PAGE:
Livermore, CA- Thirty-nine organizations seeking to enforce the National Environmental Policy Act (NEPA) today asked U.S. District Court Judge Stanley Sporkin to issue a preliminary injunction to stop construction of the National Ignition Facility (NIF) after excavation uncovered a large unlicensed, undocumented hazardous waste dump at the Lawrence Livermore National Laboratory site.

Earlier this month, crews digging the football arena-sized construction pit for the nuclear weapon program's megalaser facility uncovered more than one hundred two foot-by-two foot capacitors containing carcinogenic polychlorinated biphenyls, or PCBs, chromium, mercury and molybdenum. They also found 75 crushed waste drums marked "radioactive."

"Evidence indicates that Defendants have long been aware that hazardous, toxic and radioactive wastes may have been buried under the NIF site over the course of several decades," said Barbara Finamore of the Natural Resources Defense Council (NRDC), and lead attorney for the 39 plaintiffs. "Yet the Department of Energy (DOE) did not disclose or analyze these risks in the NIF Environmental Impact Statement (EIS)," Finamore continued. That EIS is part of the Programmatic EIS on DOE's Stockpile Stewardship and Management program, and a focus of the lawsuit.

"DOE and Livermore Lab willfully ignored this very real threat to human health and our environment," charged Tri-Valley CAREs president, Marylia Kelley, who lives and works only about a quarter-mile from the Livermore Lab. "Further, it appears possible, even likely, that additional hazardous wastes could still be hidden underground, like a ticking time bomb, in the area. If toxic wastes are broken into by a backhoe, as happened with the PCB-laden capacitors, or allowed to continue, undiscovered, migrating and off-gassing through the environment, this could pose a significant health risk," she added. "DOE and Livermore Lab must thoroughly investigate this area and safely deal with any additional hazards that may be lurking there before proceeding with construction of the NIF. We are extremely alarmed that DOE and Livermore Lab have declined to do this, and that workers are right now digging up the site, full speed ahead, health and environmental risk be damned."

Livermore Laboratory initially informed local newspapers by phone on Friday, September 5 that three PCB-laden capacitors had been discovered by a backhoe digging on the site, and that a fourth might be still in the ground. In fact, the contamination was more serious and widespread than originally disclosed.

According to various officials, Livermore Lab unearthed about 118 PCB-laden capacitors, likely buried during the 1960s from Livermore's magnetic fusion energy program. Each capacitor is bigger than a microwave oven, roughly 2 feet by 2 feet, and each contains around 2 pounds of PCB-contaminated oils. The soil in the area was wet with the oily PCBs.

Adjacent to the leaking capacitors, Livermore Lab discovered severe soil contamination, including readings as high as 120,000 to 200,000 parts per billion (ppb) of chromium, mercury at 240 ppb and molybdenum at 400 ppb. In a nearby trench, also, Livermore Lab found buried crushed drums marked as radioactive, and each containing a layer of concrete, about one inch-thick, at their bottoms. Within a week, about 75 such drums were unearthed, though no radioactivity was measured in the soil, according to Livermore Lab. Officials there speculate that the drums may have been prepared but not used for disposal of radioactive wastes that Livermore dumped off the Farrallon Islands, off the Northern California coast, during the 1960s.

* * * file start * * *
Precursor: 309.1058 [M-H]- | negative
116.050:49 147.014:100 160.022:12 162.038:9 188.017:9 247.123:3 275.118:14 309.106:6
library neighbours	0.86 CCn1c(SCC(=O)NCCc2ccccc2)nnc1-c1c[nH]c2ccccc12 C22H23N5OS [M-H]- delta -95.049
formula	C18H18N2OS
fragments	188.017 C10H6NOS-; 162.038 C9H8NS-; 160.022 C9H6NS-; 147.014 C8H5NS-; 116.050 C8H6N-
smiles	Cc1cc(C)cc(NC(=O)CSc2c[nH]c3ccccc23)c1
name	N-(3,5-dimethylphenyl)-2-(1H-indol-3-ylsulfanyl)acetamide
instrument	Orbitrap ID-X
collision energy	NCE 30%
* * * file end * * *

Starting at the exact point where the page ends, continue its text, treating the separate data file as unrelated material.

As plaintiffs outline in their Motion put before the court today, during excavation in 1984, Livermore Lab uncovered an unregulated, old landfill containing both toxic and radioactive wastes. That dump site, called the East Traffic Circle area, is a scant 200 feet away from the newly unearthed toxic wastes under the NIF site. Moreover, only another 200 or so feet south of the East Traffic Circle dump, Livermore Lab discovered a third, undocumented hazardous waste dump.

"The events of the last several weeks provide compelling additional evidence to support Plaintiffs' claim that Defendants have violated NEPA by failing to take a 'hard look' at the environmental impacts of the National Ignition Facility," says the Motion filed today. In essence, this Motion asks the Court to reconsider part of its earlier decision on the plaintiff groups' original Motion for Preliminary Injunction. In that decision, Judge Sporkin had ruled that construction of the NIF could proceed while DOE provides plaintiffs with some of the additional environmental review sought in the suit, and while plaintiffs pursue the case on its merits.

In addition to uncovering buried hazardous wastes, plaintiffs have also recently discovered that the area to be excavated for the NIF will come within five feet of a contaminated groundwater aquifer that lies under the Livermore site. Defendants have obtained a dewatering permit to pump water from under the excavation in the event the construction crew digs into the polluted aquifer.

"The continued excavation of a three-story deep hole without further analysis and disclosure of potential groundwater impacts poses a threat to workers as well as a risk of interfering with the complex groundwater program now underway at Livermore Lab," explained Finamore. In 1987, Livermore Lab's main site, where the NIF construction is occurring was placed on the Environmental Protection Agency's "National Priorities List,", also known as the Superfund list, of worst contaminated sites in the nation. Livermore Lab's site 300 was added to that list in 1990.

Contact: Marylia Kelley, Tri-Valley CAREs, Livermore, CA (510) 443-7148
Barbara Finamore, NRDC, Washington, DC (202) 289-2371
Bob Schaeffer, Military Production Network, (617) 489-0461